Mind and Body

Moving beyond shame

Why AA was not my path toward recovery

Photo courtesy of Katy Linwood

Katy Linwood, author of a regular column in ConvergenceRI, "The Bright Side" of sobriety.

By Katherine Linwood
Posted 10/23/23
When it comes to sobriety, one size does not necessarily fit all sizes and shapes. It requires a willingness to find an honest approach about how we treat ourselves, recognizing the importance of self-care. The bottom line is that Alcoholics Anonymous may not provide all the answers for people seeking to maintain sobriety.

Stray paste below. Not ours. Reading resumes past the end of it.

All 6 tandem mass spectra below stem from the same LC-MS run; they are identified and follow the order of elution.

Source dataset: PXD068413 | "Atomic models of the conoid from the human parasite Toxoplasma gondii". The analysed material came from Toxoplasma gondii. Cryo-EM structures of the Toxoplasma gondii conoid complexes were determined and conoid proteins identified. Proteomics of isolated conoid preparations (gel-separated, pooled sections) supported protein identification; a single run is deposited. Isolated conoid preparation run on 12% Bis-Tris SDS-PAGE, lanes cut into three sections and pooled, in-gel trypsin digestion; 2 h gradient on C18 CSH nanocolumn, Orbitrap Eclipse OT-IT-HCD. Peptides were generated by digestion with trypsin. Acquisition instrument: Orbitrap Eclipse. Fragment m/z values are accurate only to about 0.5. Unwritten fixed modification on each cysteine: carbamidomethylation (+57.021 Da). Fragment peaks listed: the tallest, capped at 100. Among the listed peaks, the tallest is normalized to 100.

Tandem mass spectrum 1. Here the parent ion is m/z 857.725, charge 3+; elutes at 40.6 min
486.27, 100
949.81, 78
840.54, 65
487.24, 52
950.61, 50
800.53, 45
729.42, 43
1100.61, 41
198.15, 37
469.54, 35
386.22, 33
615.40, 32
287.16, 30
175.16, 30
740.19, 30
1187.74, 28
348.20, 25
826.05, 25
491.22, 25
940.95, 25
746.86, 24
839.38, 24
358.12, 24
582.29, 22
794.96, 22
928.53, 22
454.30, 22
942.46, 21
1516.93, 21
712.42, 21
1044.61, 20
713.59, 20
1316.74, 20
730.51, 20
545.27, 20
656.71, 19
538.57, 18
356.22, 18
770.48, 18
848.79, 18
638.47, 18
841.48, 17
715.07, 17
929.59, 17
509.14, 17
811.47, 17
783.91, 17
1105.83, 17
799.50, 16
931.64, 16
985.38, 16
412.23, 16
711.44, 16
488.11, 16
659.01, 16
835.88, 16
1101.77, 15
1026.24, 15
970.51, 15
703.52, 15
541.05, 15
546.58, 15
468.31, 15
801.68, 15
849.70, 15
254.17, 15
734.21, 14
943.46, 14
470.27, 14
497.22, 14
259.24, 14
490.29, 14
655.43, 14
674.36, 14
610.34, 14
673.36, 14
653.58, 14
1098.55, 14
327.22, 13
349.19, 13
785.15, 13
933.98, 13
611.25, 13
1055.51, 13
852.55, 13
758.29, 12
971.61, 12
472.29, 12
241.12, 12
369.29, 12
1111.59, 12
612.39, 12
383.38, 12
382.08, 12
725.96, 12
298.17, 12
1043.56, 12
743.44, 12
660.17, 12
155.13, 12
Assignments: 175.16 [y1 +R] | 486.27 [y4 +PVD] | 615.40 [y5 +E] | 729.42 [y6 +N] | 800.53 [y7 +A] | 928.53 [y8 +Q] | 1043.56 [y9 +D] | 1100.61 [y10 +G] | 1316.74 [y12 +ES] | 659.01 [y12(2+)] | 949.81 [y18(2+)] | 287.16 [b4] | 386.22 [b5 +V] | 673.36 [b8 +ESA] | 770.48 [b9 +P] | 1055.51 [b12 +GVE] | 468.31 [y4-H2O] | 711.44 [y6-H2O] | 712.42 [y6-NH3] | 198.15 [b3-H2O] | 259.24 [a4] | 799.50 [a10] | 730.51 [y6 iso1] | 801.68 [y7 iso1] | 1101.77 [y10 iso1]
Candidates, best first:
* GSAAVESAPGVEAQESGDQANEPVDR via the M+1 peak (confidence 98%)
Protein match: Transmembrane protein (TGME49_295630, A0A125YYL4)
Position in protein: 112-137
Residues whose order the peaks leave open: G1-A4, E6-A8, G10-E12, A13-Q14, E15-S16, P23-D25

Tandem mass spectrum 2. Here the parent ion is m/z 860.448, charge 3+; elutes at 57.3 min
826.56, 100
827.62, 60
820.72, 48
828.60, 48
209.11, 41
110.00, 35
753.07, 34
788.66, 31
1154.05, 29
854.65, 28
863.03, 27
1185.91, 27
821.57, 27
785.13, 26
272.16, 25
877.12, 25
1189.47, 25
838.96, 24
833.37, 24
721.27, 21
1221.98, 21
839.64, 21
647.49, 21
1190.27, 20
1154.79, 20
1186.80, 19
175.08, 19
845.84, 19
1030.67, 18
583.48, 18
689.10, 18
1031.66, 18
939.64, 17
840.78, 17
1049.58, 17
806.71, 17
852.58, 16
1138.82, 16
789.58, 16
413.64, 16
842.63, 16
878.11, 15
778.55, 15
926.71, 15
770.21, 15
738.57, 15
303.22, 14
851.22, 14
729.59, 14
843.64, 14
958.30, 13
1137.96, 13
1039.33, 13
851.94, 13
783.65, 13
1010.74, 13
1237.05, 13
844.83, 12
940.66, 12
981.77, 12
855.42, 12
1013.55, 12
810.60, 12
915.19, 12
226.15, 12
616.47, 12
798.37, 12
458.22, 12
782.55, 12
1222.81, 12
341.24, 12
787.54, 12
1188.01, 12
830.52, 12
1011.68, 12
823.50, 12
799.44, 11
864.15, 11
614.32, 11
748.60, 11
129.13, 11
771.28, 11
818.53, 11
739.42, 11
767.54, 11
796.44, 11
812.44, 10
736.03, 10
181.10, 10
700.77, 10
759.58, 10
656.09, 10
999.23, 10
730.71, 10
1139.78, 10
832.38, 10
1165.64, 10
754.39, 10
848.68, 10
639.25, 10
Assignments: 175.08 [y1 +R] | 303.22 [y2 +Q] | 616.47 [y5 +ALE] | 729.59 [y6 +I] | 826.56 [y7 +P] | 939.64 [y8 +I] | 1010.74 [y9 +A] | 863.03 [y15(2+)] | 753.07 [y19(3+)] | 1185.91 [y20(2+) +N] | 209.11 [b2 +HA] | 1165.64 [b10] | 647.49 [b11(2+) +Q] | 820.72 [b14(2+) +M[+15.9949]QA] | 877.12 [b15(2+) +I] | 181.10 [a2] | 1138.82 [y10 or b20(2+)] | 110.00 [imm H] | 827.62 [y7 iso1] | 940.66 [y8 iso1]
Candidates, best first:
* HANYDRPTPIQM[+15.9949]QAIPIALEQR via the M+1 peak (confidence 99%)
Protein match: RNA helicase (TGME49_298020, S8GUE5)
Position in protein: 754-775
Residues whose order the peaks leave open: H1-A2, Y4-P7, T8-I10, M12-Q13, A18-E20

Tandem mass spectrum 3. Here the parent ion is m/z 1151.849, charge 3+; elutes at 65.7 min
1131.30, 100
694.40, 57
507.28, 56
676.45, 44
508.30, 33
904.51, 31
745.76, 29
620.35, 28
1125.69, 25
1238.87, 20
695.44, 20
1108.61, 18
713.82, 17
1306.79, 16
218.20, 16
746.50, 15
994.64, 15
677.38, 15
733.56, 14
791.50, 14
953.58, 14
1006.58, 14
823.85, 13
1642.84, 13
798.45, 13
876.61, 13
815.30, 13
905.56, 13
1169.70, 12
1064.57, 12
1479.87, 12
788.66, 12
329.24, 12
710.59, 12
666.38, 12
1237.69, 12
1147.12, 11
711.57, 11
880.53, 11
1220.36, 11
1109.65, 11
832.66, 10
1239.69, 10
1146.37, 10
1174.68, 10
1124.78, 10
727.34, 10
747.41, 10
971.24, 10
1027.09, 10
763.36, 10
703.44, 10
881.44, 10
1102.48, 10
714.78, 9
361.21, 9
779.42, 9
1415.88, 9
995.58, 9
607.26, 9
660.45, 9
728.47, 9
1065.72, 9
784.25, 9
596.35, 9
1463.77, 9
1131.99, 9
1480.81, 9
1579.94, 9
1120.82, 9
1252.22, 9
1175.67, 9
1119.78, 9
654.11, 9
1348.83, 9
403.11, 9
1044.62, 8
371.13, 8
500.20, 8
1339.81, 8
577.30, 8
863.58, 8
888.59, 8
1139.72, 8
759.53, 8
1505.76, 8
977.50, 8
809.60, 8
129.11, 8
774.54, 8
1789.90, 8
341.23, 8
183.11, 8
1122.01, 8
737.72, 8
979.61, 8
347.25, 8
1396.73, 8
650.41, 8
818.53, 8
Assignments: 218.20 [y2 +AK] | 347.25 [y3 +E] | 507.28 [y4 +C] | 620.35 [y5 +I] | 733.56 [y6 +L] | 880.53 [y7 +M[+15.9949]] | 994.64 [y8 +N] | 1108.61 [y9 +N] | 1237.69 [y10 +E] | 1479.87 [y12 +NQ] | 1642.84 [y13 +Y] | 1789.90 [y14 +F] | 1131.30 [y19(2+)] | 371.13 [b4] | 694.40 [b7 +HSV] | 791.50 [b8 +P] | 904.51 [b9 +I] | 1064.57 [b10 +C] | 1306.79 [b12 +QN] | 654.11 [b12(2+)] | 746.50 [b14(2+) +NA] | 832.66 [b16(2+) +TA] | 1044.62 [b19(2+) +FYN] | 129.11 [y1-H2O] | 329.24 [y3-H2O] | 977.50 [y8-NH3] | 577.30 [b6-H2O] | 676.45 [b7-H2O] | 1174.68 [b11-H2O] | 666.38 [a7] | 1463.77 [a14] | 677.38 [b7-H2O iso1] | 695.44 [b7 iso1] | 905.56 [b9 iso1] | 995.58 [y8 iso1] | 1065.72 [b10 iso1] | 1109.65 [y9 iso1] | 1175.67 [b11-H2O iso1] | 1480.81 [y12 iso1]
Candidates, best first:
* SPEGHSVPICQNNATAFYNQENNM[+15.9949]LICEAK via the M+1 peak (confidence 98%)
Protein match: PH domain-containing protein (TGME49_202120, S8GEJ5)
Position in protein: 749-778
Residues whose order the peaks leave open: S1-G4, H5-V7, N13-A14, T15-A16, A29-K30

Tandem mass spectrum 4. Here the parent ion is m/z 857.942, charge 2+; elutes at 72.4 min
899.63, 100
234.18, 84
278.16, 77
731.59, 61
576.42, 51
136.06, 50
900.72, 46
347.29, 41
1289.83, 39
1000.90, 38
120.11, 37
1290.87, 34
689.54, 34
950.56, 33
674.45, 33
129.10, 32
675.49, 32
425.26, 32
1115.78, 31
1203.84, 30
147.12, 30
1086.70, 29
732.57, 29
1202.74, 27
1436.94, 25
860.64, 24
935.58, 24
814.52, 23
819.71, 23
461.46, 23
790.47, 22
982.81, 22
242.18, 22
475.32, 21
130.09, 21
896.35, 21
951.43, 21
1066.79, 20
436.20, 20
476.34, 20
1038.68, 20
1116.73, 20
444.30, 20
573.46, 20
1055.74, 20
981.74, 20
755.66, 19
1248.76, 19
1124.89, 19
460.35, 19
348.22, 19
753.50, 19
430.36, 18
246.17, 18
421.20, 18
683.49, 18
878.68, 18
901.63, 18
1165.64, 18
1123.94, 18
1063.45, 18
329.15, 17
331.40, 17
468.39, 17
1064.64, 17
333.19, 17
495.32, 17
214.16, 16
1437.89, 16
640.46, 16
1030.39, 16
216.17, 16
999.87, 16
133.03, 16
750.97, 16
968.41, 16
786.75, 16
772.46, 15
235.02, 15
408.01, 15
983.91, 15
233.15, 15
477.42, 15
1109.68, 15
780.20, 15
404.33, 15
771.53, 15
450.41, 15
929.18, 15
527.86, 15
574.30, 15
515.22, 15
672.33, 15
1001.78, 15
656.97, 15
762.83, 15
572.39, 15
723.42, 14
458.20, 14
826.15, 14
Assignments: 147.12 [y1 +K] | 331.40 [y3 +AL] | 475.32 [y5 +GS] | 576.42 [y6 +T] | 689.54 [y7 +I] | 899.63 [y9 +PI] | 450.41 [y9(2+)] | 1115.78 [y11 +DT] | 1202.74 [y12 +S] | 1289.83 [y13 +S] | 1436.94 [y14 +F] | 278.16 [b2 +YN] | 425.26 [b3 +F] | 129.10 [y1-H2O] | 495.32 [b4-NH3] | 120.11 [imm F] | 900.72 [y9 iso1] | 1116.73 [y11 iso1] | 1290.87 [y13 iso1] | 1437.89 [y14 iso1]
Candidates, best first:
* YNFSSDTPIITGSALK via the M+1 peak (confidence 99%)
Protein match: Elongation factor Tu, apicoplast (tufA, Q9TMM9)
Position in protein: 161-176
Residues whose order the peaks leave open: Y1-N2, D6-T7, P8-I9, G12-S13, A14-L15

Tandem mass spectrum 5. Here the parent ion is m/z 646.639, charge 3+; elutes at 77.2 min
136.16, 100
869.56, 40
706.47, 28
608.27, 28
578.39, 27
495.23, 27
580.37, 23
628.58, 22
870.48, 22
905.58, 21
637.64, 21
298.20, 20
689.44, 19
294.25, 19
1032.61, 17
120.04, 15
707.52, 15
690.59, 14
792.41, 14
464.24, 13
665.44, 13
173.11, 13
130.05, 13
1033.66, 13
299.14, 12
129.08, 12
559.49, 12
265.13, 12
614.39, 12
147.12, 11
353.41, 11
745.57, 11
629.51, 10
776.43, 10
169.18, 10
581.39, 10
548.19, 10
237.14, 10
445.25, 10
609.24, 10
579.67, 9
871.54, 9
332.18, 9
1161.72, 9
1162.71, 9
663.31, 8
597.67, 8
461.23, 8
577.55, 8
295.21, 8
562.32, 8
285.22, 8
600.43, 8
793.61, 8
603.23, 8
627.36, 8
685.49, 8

How can neighbors redefine the nature of connectedness in our day-to-day activities? When was the last time you held the door open for someone who is disabled? What is the best way to ask for help that doesn’t bring shame into the process? How can the state respect the differences between academic and peer-led interventions?
The bankruptcy case involving Purdue Pharma and the Sackler family continues to wind its way through the judicial system. Those most responsible for the wanton death and destruction caused by the opioid epidemic are now seeking to protect themselves from any legal accountability for their crimes. What motivated the Sacklers to build an empire of pain was greed; what continues to motivate the Sacklers is the preservation of the legacy of their family name on art museums and universities.